Each of Jackson's seven wards is important, but there's something special about Ward 6. Located wholly on the city's gritty south side, the ward has had representation in each of the last three mayoral races.
Mayor Tony Yarber, sworn in April 24, is the most recent and most successful of them. Now, with the city council setting a June 17 special election for Yarber's replacement, a strong field of candidates—many of whom have run campaigns in the past—is starting to emerge.
Among them is Tyrone Hendrix, a longtime political operative who helped manage Jonathan Lee's campaign in 2013 and Regina Quinn's in 2014.
"I'm considering it," Hendrix confirmed to the Jackson Free Press last week.
Hendrix is currently the managing director at Hendrix & Dometz Organizational Solutions, LLC. In this position he has worked with many campaigns for election, including serving as a consultant for Regina Quinn's campaign for mayor in this year's special election. Before working for Lee last year, Hendrix was deputy campaign manager for Hattiesburg Mayor Johnny DuPree during his campaign for governor in 2011.
In addition, Hendrix worked for Organizing for America, a grassroots advocacy group affiliated with the National Democratic Committee. During the 2009 Jackson mayor's race, Hendrix worked on the campaigns for state Sen. John Horhn in the Democratic primary and Harvey Johnson in the runoff and general election. In 2008, Hendrix worked on Barack Obama's first presidential campaign.
Robert Amos, who ran in the 2013 Democratic primary for Jackson mayor in 2013, is also considering making a grab for the seat.
"I'm weighing it pretty heavily," Amos told the JFP over the phone. "I'm more on the run side than not running."
Amos, who is a Jackson native, ran for mayor of Jackson in 2009 and for the Hinds County Board of Supervisors in 2011. He is the owner of Central Mississippi Pharmacy Technician School, which provides certification for pharmacy technicians and medical and dental assistants. Amos once owned a company that specializes in background checks, as well as a carpeting and flooring company. He also worked as a school-attendance officer, a student-finance officer and an adjunct professor at Jackson State University.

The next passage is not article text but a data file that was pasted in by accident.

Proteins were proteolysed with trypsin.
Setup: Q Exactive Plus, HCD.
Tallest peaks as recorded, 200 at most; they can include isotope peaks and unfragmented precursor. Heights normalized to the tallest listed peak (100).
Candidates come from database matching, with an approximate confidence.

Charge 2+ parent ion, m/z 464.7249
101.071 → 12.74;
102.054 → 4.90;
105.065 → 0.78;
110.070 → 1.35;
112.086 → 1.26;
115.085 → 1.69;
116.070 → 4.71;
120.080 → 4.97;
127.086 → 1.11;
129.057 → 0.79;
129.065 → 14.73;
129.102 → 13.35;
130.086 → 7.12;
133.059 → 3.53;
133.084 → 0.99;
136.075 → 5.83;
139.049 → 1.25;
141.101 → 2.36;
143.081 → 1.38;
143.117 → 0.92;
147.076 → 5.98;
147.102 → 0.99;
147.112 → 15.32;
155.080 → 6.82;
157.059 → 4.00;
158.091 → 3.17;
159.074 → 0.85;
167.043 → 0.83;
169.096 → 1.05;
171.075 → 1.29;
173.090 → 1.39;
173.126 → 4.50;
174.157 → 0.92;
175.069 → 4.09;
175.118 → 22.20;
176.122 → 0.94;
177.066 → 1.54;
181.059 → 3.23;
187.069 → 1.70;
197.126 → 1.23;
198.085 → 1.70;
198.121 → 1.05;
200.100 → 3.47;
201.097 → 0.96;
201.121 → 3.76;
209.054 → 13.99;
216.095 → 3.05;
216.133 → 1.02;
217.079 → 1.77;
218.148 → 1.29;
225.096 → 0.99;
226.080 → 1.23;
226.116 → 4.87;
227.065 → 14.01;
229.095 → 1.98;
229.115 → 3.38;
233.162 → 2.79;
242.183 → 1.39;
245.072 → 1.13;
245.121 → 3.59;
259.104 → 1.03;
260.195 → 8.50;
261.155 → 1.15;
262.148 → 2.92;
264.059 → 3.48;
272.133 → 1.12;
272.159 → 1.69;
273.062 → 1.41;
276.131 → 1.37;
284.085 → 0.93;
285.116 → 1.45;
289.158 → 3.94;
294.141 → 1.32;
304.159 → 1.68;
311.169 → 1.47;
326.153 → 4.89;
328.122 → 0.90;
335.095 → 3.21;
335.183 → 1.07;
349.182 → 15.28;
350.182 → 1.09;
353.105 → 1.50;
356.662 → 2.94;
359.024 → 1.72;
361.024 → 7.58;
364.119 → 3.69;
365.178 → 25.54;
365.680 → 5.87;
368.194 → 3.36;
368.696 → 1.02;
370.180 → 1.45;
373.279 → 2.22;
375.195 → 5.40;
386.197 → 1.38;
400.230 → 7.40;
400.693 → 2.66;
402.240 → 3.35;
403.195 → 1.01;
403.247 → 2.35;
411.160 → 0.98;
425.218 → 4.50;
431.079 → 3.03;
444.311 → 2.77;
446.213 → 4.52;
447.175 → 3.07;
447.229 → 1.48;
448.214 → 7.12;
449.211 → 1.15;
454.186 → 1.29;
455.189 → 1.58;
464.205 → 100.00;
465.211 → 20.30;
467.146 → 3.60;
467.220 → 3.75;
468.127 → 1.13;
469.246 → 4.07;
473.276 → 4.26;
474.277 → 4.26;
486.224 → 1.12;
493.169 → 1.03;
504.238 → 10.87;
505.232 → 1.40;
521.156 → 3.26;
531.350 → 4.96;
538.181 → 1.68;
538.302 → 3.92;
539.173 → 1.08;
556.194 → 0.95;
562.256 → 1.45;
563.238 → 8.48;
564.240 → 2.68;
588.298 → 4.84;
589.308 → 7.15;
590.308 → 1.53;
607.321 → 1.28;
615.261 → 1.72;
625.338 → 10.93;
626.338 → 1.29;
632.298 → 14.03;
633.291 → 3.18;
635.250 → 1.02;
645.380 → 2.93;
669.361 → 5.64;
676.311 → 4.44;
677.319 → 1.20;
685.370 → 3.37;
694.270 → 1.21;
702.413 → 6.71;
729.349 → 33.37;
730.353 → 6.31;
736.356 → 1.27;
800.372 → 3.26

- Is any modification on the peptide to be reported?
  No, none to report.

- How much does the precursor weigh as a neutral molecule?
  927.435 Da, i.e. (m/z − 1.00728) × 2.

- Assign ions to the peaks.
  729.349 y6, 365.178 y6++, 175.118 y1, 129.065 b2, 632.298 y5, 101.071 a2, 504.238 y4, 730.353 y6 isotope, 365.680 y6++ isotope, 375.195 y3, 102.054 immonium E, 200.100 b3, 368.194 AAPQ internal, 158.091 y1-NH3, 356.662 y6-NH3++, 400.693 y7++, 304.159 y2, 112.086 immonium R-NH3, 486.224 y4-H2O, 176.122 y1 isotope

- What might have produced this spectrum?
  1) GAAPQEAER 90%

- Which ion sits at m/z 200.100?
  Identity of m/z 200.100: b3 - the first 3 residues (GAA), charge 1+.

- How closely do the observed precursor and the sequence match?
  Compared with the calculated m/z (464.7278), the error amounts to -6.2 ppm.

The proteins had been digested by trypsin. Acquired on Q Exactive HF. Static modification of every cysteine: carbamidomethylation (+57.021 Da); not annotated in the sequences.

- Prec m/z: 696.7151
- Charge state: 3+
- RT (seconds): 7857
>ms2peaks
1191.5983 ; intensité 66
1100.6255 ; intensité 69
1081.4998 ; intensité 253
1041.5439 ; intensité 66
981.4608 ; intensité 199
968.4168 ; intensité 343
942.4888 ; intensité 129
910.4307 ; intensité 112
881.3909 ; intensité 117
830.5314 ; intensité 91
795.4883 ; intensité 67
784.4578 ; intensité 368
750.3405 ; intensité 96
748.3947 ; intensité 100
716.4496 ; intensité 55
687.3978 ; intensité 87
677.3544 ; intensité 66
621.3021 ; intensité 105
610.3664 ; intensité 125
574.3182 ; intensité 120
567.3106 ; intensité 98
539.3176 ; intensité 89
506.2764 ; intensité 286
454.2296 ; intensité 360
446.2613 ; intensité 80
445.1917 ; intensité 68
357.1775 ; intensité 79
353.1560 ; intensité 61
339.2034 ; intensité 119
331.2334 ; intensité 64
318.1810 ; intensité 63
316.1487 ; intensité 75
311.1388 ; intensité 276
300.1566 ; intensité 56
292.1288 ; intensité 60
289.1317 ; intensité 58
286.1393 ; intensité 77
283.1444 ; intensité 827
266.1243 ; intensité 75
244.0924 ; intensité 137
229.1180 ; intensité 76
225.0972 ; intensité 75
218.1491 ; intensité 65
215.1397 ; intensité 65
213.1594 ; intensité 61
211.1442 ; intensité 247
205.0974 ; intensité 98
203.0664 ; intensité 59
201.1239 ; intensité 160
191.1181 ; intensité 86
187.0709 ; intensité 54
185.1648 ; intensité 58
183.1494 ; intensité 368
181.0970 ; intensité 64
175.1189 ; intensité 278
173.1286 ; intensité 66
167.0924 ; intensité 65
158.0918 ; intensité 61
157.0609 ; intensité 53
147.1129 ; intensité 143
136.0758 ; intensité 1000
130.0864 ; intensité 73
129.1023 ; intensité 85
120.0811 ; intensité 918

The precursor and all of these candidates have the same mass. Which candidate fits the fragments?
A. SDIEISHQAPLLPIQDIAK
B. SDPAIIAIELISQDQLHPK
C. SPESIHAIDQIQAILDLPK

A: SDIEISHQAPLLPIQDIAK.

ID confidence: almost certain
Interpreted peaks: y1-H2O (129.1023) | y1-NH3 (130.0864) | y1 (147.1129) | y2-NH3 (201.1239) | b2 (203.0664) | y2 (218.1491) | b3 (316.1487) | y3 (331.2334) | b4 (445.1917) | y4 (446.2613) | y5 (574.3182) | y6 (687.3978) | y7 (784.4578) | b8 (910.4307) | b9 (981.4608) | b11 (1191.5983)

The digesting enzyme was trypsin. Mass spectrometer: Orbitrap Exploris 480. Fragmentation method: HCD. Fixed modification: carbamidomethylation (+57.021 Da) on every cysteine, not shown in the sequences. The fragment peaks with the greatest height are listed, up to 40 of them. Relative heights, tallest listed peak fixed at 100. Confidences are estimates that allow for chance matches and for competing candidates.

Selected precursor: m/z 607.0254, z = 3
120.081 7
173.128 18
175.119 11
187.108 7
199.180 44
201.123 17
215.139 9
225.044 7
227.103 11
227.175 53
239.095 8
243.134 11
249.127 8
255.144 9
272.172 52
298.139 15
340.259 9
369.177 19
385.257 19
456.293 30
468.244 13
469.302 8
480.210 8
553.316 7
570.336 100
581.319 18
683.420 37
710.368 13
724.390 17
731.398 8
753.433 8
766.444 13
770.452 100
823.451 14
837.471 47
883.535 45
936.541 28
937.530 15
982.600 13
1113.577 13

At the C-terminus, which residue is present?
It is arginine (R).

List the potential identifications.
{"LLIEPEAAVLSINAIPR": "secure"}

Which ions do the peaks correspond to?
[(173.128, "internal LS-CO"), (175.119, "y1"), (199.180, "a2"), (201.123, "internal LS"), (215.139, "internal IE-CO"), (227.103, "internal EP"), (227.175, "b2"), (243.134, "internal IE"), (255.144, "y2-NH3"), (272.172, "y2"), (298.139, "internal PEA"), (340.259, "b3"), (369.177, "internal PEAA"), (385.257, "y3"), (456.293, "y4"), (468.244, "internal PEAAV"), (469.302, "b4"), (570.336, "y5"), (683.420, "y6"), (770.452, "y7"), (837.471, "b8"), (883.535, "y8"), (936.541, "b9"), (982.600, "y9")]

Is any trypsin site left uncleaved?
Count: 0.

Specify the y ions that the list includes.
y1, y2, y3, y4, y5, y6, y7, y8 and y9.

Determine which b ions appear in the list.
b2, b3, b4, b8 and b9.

Beverly Wallace, a municipal elections commissioner representing Ward 6, also confirmed to the JFP this week that she would run for the seat. Multiple independent sources have said Dennis Sweet IV—an attorney specializing in civil litigation, civil rights, personal injury, medical malpractice, premises liability and criminal defense—is throwing his hat into the ring. Sweet did not return calls to his office.
The successful candidate could meet unique challenges. Yarber himself has described the ward as overwhelmingly residential and, therefore, lacking the commercial-development opportunities that exist in other wards.
Marcia Weaver, who represented Ward 6 from 1985 to 1997, said the ward needs someone who is knowledgeable of the area's needs and has the leadership to steer funding to the ward's highest priorities, especially infrastructure issues.
"I think the new councilmember must really study the needs of the ward and be ready to act as soon as they get elected because there are so many needs and it will be important to direct the funds very specifically to solve those needs," she told the Jackson Free Press.
Throughout the special mayoral runoff election between Yarber and Chokwe Antar Lumumba, several Ward 6 residents voiced their concerns about the area's infrastructure issues. During one of Lumumba's door-to-door campaigns through a Ward 6 neighborhood, several residents were divided, with some expressing satisfaction with the previous councilman's attention to infrastructure, and others expressing disappointment.
In addition to the well-known infrastructure needs, Weaver says that the area needs to greatly expand recycling of garbage. Some residents currently send their garbage to landfills that sometime leech out, causing other problems down the road. She said recycling can be beneficial to the area in a variety of ways, including job development. She also stressed that the public needs to be educated on the subject so that they have a better understanding of why recycling is such an important need that will benefit the area.
"I would suggest that the new councilmember and full council give serious consideration to lessening the need for a landfill in its usual capacity and recycling much more and that means some education to help people understand that need," Weaver said.
Although Ward 6 has been known for its higher crime rates, averaging up to 50 house burglaries in Precinct 1 just three years ago, the area has had a significant reduction in crime according to COMSTAT reports, dropping almost 20 percent just in the last year.
Weaver says that she is pleased with the trending improvement of crime, saying that the police have increased visibility throughout the city as a whole.
"I think that's actually one of our better departments at this time," said Weaver. Yarber has not indicated whether he would replace JPD Chief Lindsey Horton with another appointee.
Weaver also spoke highly of Yarber, saying that she has been happy with his representation of her ward over the years. However, she hopes that Yarber understands that appointments for the city should be qualified professionals and not simply friends of the new mayor.
"It is most important not to simply put friends in any place of direction for our departments. ... He's represented me for six years, and I have been pleased with his representation, and I trust that he will get the people who are really qualified to do the job."